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MQ-9 Reaper  (Source: U.S. military)
The U.S. military is using its UAVs to help try and reduce the number of pirate attacks

United States military unmanned aerial vehicle (UAV) drones normally used for missile attacks or reconnaissance are now protecting the Somali coast from a recent increase of piracy.

The military now has its MQ-9 Reaper UAV patrolling in the Indian Ocean, marking the first time UAVs have been used for safety patrols.

Specifically, the MQ-9 Reaper, a 36-foot long craft that can fly up to 16 hours, has been used for coordinated strikes in Iraq, Afghanistan, and Pakistan.  The UAVs utilize laser, radar and infrared, and have the ability to carry up to 12 guided missiles and munitions.

The drones patrolling Somalia aren't equipped with weaponry as of yet, but depending on the number of hijackings, it's a future possibility, military officials told the Associated Press.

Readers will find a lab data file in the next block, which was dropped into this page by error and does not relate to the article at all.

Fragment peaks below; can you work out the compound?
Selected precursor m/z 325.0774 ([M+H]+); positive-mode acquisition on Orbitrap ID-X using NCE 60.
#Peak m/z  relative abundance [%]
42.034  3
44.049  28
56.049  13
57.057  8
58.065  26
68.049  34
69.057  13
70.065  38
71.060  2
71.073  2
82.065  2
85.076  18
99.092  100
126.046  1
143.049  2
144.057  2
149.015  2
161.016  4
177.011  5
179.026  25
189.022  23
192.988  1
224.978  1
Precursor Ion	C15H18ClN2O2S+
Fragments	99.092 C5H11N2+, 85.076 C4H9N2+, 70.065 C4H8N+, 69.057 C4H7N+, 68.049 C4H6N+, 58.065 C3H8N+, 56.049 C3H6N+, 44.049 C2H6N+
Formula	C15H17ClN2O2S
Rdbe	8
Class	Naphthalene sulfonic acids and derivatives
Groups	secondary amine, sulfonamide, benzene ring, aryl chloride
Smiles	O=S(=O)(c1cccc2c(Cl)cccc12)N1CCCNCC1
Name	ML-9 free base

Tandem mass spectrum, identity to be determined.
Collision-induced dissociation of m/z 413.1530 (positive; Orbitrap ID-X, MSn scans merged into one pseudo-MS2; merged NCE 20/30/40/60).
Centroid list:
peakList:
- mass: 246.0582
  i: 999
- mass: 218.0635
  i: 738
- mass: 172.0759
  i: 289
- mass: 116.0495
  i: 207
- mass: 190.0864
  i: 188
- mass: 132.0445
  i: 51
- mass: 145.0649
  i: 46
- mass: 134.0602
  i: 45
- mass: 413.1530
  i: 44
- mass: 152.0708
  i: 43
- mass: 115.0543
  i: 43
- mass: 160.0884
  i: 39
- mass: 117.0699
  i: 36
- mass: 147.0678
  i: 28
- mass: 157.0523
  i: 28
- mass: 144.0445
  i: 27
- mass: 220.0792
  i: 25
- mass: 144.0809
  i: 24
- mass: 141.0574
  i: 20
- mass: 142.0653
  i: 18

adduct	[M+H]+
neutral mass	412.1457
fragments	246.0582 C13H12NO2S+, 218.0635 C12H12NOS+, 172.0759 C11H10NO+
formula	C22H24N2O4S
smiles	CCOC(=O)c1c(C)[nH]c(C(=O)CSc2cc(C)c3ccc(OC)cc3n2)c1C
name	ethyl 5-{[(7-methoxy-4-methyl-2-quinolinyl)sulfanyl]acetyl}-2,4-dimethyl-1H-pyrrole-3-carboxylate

“What we hope will happen is that they will get much earlier warning of suspicious vessels or suspected [pirate] mother ships that can then be targeted by the naval vessels. Or alerts and broadcasts can be sent out indicating the positions of these ships [and] indicating they should keep as clear a distance as possible," said London International Maritime Bureau, Cyrus Mody.

The U.S. military has used 3-foot-long drones in Somalia before, but this is a significant step forward to try and stifle dangerous pirate attacks.  An international group of warships from the United States, Japan, China, South Korea and other nations are patrolling near Somalia, but the pirate attacks are still occur.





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